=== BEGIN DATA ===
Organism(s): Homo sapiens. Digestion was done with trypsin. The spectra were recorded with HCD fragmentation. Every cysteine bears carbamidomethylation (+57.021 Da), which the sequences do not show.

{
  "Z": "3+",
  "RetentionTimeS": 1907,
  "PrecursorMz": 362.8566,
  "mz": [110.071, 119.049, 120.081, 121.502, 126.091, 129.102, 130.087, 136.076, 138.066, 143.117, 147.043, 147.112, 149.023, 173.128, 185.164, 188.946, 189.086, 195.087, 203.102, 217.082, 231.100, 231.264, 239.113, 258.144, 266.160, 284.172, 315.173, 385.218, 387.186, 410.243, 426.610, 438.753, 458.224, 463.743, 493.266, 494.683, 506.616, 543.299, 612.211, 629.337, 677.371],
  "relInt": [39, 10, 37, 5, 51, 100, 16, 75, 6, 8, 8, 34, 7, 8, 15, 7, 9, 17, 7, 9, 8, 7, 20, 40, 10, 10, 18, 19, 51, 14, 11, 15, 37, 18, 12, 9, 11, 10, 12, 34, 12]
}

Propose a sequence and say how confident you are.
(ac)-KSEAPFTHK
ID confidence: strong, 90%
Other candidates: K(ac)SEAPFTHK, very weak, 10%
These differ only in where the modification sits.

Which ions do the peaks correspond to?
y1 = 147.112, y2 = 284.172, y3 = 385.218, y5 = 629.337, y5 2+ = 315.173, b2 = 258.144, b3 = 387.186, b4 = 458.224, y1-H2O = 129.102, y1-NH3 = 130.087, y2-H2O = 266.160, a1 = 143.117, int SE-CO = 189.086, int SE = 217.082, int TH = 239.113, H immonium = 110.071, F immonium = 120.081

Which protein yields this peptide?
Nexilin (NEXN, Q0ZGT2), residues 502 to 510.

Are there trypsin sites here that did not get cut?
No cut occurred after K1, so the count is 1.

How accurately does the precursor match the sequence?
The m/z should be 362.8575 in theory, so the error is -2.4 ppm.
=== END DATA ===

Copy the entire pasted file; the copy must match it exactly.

Organism(s): Homo sapiens. Digestion was done with trypsin. The spectra were recorded with HCD fragmentation. Every cysteine bears carbamidomethylation (+57.021 Da), which the sequences do not show.

{
  "Z": "3+",
  "RetentionTimeS": 1907,
  "PrecursorMz": 362.8566,
  "mz": [110.071, 119.049, 120.081, 121.502, 126.091, 129.102, 130.087, 136.076, 138.066, 143.117, 147.043, 147.112, 149.023, 173.128, 185.164, 188.946, 189.086, 195.087, 203.102, 217.082, 231.100, 231.264, 239.113, 258.144, 266.160, 284.172, 315.173, 385.218, 387.186, 410.243, 426.610, 438.753, 458.224, 463.743, 493.266, 494.683, 506.616, 543.299, 612.211, 629.337, 677.371],
  "relInt": [39, 10, 37, 5, 51, 100, 16, 75, 6, 8, 8, 34, 7, 8, 15, 7, 9, 17, 7, 9, 8, 7, 20, 40, 10, 10, 18, 19, 51, 14, 11, 15, 37, 18, 12, 9, 11, 10, 12, 34, 12]
}

Propose a sequence and say how confident you are.
(ac)-KSEAPFTHK
ID confidence: strong, 90%
Other candidates: K(ac)SEAPFTHK, very weak, 10%
These differ only in where the modification sits.

Which ions do the peaks correspond to?
y1 = 147.112, y2 = 284.172, y3 = 385.218, y5 = 629.337, y5 2+ = 315.173, b2 = 258.144, b3 = 387.186, b4 = 458.224, y1-H2O = 129.102, y1-NH3 = 130.087, y2-H2O = 266.160, a1 = 143.117, int SE-CO = 189.086, int SE = 217.082, int TH = 239.113, H immonium = 110.071, F immonium = 120.081

Which protein yields this peptide?
Nexilin (NEXN, Q0ZGT2), residues 502 to 510.

Are there trypsin sites here that did not get cut?
No cut occurred after K1, so the count is 1.

How accurately does the precursor match the sequence?
The m/z should be 362.8575 in theory, so the error is -2.4 ppm.